Garrick Webster reveals how creative networking and portfolio sites are the ideal starting place to generate some buzz about your work.
Winning high profile work in the design world is easier than you think. After all, the industry is little more than a big, hungry machine, looking for fresh talent to fuel the creation of new styles, looks, trends and fashions, which are themselves devoured by an increasingly image-savvy public. All you have to do is feed the machine.
Before you can feed the machine you have to get noticed, and one way to do that is to get your best work onto the array of creative portfolio sites out there. IllustrationMundo, Behance Network, Depthcore, YouTube, MySpace, deviantART, Flickr, ConceptArt.org, CGSociety and many others are all pursued by creative directors who, to continue the analogy, are charged with steering that big design machine.
It's an open secret in the design industry that creative directors want to discover new talent. In fact they crave it like nothing else. Discovering new talent brings them kudos, adds variety to their daily work, and ultimately makes their projects better. Adam Jenns runs the successful London-based motion graphics house Mainframe, and has worked with a range of talented image-makers such as Neil McFarland, Will Barras, Dan Capozzi, Serge Seidlitz, James Taylor, Pomme Chan, Jim Stoten, Si Scott, Dan Mumford, Steven Wilson and Nicolas Tual.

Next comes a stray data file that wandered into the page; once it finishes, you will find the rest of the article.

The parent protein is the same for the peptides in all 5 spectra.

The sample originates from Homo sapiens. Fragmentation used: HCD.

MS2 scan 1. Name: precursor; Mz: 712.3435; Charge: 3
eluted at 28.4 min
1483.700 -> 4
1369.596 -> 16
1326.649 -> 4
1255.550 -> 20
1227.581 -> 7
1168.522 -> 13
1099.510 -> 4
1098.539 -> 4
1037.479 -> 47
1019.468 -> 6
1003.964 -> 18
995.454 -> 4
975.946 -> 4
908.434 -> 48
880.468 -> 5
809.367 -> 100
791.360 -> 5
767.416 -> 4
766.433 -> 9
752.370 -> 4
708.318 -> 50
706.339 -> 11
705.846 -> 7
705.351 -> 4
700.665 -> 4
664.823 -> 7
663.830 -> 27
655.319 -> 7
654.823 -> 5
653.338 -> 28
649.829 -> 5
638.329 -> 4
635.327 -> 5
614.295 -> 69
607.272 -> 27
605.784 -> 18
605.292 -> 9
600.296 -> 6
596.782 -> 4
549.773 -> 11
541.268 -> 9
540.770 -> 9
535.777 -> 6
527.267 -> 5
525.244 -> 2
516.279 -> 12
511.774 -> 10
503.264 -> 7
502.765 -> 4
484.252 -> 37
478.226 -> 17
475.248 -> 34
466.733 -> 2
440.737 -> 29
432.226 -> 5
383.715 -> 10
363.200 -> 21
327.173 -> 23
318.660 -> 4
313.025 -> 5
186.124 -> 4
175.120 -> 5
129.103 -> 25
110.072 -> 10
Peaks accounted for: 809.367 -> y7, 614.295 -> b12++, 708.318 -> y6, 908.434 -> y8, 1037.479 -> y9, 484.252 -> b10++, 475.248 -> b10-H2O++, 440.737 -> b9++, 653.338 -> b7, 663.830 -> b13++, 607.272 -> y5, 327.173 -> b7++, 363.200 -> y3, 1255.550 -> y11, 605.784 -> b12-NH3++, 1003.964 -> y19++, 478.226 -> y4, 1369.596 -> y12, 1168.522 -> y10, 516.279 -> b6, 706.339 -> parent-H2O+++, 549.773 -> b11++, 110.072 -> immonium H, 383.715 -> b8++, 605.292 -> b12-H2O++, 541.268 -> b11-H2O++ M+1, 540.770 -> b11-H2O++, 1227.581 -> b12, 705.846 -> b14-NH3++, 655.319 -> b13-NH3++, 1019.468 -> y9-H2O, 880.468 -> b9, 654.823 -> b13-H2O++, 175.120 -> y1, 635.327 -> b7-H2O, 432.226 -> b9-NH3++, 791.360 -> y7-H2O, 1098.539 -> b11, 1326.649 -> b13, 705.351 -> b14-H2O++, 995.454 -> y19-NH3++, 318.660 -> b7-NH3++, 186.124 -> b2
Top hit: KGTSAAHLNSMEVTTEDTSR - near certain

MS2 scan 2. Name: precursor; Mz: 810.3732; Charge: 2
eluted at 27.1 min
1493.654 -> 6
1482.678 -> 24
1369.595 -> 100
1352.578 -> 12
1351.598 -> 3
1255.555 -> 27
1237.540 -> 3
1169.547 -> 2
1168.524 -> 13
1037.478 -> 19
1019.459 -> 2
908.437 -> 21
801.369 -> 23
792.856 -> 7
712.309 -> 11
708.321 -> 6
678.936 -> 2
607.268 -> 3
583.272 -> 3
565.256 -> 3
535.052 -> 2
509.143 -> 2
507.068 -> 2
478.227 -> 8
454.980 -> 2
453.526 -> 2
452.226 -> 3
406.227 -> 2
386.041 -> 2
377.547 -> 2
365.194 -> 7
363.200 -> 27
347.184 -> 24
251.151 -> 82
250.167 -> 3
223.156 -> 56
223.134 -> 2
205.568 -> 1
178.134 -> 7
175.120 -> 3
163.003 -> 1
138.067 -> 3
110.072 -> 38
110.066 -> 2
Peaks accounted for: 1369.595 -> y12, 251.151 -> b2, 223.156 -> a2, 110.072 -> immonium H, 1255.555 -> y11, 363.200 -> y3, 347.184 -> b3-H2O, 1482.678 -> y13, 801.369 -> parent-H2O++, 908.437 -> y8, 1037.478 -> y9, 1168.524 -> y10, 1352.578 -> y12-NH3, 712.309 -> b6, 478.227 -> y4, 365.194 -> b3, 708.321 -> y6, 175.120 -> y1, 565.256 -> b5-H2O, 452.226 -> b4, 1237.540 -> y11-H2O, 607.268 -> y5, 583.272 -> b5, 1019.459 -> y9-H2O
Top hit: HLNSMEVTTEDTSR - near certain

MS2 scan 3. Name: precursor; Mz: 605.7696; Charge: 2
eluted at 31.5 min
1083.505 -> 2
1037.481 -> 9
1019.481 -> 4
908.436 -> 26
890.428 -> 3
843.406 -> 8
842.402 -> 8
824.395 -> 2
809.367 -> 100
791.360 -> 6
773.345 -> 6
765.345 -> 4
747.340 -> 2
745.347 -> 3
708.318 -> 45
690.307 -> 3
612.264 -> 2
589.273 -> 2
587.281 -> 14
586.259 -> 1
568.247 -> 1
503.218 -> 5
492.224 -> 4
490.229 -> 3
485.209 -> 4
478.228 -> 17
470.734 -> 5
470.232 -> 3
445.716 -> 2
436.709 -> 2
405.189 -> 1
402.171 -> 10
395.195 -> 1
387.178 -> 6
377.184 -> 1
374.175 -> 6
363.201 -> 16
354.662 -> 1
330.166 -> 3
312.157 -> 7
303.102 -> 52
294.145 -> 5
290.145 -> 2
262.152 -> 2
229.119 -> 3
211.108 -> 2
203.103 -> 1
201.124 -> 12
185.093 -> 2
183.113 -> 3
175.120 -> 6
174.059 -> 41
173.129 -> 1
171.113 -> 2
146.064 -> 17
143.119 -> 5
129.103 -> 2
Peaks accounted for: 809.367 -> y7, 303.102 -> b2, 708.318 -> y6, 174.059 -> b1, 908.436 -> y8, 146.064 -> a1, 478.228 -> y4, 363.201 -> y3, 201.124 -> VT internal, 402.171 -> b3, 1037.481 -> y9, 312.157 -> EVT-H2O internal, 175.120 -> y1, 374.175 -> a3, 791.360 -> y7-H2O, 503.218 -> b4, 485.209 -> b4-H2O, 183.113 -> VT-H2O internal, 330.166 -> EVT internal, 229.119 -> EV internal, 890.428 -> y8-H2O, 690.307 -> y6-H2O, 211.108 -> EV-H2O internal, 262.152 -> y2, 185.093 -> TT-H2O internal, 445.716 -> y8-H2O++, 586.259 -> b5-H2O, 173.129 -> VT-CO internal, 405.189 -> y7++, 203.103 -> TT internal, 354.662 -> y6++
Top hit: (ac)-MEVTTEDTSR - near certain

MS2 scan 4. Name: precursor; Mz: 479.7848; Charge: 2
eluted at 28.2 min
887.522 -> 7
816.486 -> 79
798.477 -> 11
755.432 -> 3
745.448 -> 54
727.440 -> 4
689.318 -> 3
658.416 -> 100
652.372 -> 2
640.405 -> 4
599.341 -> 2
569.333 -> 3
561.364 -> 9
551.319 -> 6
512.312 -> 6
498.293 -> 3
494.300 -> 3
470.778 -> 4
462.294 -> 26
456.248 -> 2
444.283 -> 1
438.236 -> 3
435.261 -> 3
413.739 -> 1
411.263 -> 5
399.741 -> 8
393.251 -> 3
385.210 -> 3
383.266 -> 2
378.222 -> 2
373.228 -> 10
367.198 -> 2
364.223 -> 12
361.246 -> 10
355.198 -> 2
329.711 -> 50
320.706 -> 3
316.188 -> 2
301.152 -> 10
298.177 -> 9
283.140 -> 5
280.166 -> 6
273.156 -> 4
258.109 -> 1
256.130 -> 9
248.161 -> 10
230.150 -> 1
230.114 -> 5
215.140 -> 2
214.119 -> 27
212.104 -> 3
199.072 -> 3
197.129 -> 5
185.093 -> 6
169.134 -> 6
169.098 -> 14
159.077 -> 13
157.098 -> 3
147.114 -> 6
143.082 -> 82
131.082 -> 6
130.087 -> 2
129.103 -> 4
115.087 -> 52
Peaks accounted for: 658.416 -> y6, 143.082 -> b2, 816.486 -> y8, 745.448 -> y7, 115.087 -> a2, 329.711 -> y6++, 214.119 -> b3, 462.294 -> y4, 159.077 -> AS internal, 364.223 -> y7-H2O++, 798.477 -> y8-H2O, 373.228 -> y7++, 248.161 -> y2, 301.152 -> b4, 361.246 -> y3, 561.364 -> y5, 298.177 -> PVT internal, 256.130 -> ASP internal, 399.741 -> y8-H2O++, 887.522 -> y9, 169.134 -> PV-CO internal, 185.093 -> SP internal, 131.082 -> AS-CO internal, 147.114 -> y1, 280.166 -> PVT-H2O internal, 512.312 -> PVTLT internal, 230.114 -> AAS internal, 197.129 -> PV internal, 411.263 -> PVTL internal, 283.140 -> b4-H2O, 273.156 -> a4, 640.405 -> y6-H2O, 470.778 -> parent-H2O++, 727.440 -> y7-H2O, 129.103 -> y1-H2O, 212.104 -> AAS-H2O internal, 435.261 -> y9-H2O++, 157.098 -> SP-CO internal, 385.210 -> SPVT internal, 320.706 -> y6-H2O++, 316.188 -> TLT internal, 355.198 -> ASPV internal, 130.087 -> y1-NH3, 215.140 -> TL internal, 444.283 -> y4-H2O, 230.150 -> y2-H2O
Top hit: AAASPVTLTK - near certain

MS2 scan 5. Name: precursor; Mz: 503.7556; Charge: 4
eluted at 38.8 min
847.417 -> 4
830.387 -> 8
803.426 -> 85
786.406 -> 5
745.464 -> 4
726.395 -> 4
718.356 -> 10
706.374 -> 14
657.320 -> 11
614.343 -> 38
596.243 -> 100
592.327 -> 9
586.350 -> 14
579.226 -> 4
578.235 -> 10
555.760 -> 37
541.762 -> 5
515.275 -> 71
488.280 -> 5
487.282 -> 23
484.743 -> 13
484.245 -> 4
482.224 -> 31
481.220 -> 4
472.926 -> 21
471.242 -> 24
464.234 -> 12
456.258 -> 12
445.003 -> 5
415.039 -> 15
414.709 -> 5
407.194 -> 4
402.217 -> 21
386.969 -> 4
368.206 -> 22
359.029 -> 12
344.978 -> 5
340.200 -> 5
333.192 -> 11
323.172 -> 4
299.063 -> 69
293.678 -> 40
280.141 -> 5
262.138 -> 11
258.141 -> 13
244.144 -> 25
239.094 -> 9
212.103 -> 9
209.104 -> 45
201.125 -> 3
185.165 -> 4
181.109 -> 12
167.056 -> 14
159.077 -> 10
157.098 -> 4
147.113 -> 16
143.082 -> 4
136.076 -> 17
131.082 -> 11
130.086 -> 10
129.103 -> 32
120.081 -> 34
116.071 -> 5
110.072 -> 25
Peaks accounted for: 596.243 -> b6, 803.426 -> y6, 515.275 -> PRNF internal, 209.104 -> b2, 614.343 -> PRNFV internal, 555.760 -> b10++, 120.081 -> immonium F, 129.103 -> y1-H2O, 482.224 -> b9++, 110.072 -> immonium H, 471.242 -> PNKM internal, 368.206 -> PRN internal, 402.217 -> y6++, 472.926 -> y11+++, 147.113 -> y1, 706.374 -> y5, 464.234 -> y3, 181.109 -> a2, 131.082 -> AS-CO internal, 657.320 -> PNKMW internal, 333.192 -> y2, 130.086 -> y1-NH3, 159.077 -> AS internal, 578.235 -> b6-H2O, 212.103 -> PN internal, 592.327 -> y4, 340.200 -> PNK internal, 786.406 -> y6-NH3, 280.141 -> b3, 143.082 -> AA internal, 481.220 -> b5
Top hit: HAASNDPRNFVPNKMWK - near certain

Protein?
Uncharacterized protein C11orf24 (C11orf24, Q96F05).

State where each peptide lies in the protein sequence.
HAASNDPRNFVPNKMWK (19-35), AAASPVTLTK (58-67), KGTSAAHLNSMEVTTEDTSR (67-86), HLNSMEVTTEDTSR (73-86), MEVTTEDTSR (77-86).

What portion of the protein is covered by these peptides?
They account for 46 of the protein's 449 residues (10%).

While Mainframe usually goes through agencies to connect with established talent, Jenns also searches the portfolio sites to find new illustrators and animators. "I tend to use IllustrationMundo, Pictoplasma and Mojizu out of habit. Quite a few people send me links to work on sites such as DeviantART and Flickr, but I tend not to trawl these sites when looking on spec," he says.
Dirk Barnett is the creative director of Blender magazine in New York, and he too is always on the lookout for new talent. His colleague, Blender art director Rob Vargas, is a big fan of IllustrationMundo. "I use IllustrationMundo all the time - very useful - for no other reasons than the amount of illustrators, and the search engine is pretty good," says Vargas. "Also, k10k.net. They have a pretty limited amount of links but they curate it so everything on there is interesting."